Integration Tests in Python with before_requests and session management

I have been developing in Python for roughly 5 months now and have learned a lot, not just about Python but also better practices in programming in general. 

Recently, I have been working on a project that involves logging in a user using a single sign-on cookie. Theoretically it’s as easy as 1) checking existence for said cookie; 2) unsigning the secured cookie; 3) if session doesn’t exist, set session and continue; 4) If cookie fails checks, redirect user to log in. The issue (for me at least) was trying to figure out how to write an integration test that simply checked to make sure the right template was used in the flask end-point I was testing.

Here’s the code

Happy hunting!


Working with Meteor JS and the bootstrap3-wysihtml5 meteorite package

Recently I have started working on a small Meteor JS application (https://github.com/dennismonsewicz/meteor-cms-bootstrap-3) which is going to be a small CMS that will power my personal website (at least the blogging aspect).

When working with Meteor there are a ton of great third party packages that you can plug and play with (thanks to Meteorite). One of them in particular that I was playing around with is the bootstrap3-wysiwyg package (https://atmospherejs.com/package/bootstrap3-wysihtml5).

I kept running into a problem where if I had content that already existed in the database, the wysiwyg editor wouldn’t populate with the existing content.

This is how I fixed it:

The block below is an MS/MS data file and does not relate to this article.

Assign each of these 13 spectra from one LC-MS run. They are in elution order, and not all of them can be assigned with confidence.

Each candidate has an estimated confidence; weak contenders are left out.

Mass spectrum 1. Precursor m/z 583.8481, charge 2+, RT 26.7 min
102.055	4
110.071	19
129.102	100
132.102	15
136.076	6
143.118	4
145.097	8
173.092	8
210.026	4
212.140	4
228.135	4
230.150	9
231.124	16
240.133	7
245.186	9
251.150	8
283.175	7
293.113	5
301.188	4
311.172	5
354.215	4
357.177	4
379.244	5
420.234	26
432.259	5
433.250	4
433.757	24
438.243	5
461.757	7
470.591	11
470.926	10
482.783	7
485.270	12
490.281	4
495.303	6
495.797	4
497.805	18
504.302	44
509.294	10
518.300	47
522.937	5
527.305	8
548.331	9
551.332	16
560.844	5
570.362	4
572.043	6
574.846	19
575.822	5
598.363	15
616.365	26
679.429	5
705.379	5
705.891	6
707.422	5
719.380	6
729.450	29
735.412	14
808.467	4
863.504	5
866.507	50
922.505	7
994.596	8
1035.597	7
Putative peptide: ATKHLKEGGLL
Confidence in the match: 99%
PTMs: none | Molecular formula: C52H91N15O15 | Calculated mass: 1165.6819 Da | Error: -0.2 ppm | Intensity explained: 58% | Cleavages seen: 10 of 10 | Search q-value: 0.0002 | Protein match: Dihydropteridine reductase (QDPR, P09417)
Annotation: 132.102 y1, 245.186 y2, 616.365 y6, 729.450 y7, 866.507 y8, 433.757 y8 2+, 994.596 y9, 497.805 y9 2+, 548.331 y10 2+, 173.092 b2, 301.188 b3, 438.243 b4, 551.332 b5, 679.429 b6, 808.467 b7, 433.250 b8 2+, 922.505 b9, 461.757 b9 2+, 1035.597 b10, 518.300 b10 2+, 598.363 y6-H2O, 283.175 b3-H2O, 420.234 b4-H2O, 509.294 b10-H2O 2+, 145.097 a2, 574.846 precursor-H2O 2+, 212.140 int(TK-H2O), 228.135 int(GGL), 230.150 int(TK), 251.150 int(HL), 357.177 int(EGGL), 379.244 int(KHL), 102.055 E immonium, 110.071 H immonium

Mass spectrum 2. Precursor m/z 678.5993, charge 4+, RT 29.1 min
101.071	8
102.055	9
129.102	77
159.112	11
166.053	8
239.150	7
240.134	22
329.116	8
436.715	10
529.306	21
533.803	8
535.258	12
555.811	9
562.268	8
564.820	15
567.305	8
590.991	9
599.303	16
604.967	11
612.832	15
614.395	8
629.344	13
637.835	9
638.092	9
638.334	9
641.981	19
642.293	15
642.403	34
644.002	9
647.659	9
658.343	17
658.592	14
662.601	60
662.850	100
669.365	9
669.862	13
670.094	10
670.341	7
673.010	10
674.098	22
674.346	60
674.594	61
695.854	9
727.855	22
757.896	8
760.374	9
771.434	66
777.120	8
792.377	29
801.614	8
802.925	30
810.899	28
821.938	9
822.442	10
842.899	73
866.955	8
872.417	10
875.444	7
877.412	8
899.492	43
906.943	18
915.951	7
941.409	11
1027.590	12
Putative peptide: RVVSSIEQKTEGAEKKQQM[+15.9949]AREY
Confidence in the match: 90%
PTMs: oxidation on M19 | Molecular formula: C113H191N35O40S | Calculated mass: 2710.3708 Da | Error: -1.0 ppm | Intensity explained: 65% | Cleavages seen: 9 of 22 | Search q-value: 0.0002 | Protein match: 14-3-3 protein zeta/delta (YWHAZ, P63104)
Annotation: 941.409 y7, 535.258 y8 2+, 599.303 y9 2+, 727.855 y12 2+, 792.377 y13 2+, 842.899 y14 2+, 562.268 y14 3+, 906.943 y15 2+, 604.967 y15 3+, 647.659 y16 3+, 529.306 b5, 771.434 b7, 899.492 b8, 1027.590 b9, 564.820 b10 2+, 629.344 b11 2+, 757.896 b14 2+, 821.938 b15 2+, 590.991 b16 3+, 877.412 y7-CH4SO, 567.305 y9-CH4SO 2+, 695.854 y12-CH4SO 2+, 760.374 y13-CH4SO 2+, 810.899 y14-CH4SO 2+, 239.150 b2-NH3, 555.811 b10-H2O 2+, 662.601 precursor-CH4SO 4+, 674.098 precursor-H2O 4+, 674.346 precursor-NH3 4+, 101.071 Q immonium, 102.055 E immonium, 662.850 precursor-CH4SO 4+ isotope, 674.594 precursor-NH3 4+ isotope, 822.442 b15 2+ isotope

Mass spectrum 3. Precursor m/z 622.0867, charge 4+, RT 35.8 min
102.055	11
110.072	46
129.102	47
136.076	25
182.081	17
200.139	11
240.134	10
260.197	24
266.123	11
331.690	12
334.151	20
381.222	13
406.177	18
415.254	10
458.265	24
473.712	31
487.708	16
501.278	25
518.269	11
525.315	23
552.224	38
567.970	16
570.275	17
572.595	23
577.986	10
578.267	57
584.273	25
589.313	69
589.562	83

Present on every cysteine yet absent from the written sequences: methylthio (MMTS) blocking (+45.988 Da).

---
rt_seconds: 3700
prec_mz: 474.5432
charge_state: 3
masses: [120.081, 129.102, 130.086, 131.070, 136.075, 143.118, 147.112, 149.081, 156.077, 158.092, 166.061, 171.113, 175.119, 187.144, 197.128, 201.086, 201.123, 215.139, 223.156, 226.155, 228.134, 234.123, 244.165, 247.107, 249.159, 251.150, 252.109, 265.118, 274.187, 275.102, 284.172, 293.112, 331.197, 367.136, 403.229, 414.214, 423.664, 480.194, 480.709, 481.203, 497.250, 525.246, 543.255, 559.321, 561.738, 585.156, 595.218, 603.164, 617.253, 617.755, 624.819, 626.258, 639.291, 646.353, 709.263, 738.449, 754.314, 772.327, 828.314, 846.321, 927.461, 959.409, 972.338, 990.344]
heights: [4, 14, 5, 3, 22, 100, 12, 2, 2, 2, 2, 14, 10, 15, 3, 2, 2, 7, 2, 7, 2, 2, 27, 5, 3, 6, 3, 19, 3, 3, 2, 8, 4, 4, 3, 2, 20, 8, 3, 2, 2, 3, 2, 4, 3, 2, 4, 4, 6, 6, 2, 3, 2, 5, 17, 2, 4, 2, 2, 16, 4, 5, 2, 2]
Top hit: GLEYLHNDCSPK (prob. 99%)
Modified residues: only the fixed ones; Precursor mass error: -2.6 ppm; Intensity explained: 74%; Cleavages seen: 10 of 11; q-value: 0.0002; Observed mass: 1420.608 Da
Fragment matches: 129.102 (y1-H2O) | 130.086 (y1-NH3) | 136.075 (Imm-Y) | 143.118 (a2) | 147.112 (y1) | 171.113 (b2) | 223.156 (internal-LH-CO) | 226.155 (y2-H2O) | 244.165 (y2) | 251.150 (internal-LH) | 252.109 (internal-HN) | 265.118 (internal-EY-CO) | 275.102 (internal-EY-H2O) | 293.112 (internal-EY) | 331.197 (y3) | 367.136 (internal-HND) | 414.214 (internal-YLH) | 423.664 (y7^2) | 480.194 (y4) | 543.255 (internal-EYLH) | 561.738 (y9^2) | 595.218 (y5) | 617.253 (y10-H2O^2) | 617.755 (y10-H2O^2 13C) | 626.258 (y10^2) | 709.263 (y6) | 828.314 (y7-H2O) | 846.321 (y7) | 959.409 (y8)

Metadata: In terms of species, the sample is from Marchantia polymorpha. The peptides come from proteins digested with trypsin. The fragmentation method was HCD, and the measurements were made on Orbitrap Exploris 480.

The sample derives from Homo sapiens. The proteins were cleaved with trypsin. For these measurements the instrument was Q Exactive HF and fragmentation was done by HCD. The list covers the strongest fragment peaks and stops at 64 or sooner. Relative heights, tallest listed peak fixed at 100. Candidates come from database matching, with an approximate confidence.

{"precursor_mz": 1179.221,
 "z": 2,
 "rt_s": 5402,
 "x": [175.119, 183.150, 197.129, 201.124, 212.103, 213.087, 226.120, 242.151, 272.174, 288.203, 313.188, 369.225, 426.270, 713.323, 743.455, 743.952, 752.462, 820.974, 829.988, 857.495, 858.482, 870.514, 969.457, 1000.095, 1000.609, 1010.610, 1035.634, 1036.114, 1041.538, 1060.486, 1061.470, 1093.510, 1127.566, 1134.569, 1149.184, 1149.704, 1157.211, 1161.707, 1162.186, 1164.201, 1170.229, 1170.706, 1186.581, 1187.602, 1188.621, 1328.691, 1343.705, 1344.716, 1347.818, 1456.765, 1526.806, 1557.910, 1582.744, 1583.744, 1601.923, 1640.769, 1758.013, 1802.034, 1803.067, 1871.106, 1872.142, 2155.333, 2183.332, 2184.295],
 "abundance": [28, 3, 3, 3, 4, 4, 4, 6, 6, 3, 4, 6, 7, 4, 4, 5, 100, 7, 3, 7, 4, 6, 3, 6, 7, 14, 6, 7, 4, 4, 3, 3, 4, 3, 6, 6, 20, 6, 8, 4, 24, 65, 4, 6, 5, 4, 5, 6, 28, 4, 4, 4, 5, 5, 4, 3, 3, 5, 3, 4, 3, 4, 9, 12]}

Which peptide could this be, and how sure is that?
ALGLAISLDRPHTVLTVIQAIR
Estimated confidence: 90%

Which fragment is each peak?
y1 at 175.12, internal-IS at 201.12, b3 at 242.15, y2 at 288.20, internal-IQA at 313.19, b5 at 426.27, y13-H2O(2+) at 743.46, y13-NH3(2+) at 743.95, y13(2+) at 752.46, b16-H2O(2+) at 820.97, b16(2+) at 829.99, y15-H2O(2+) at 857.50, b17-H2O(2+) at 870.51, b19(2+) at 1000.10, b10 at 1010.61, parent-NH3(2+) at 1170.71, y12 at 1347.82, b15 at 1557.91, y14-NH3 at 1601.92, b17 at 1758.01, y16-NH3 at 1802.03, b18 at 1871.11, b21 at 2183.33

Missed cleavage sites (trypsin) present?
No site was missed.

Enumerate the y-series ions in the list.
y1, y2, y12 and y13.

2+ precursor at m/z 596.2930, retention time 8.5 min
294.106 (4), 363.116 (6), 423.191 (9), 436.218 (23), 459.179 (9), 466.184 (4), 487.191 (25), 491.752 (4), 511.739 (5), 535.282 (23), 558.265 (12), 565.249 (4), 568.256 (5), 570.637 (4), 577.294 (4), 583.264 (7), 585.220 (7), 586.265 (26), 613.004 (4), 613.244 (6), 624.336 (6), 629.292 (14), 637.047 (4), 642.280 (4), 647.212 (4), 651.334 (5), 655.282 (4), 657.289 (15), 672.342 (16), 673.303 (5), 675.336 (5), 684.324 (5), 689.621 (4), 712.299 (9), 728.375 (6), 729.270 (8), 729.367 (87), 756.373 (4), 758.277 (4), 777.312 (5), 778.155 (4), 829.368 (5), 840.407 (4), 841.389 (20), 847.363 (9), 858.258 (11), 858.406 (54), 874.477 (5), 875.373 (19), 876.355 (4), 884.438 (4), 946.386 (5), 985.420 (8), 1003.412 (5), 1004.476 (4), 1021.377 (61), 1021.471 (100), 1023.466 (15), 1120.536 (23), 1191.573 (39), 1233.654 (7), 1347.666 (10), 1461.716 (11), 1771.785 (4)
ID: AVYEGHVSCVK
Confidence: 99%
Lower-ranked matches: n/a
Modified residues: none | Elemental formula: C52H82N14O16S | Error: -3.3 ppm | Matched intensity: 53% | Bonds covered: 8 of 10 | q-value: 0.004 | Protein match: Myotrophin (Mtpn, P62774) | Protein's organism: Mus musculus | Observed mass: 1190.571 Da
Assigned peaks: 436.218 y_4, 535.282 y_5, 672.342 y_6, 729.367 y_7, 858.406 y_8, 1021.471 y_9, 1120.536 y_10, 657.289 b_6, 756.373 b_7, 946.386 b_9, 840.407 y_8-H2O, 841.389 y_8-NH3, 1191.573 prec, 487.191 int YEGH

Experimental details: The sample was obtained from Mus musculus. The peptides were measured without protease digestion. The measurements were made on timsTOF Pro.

I am using a couple of other 3rd party meteorite packages to aid in building out my edit form, but you get the gist.


Rails 4: Working with Strong Parameters with Dynamic Forms

My development path has finally brought me to the avenue of Rails 4 and Ruby 2.1. The land of turbolinks, strong parameters and swift binary coding…

Now that I have tried to be a little poetic, let me get to the point of this blog post.

I am working on a project that calls for a user to dynamically add items to a form (by clicking on an add more link). Everything works as expected (on the front end), but strong parameters certainly did not like this idea. Here is how I solved the issue(s) I was having.





The focal point of this post is more in the view and controller. If you will notice in the code example above, we are setting the child index of the nested attributes with the current time.

If you were to use the traditional way of accepting these attributes with strong params, Rails would kick out the line_items hash. To allow for a dynamic form submission with a nested form, you have to use whitelist the entire line_items_attributes hash because we are dynamically setting the child_index.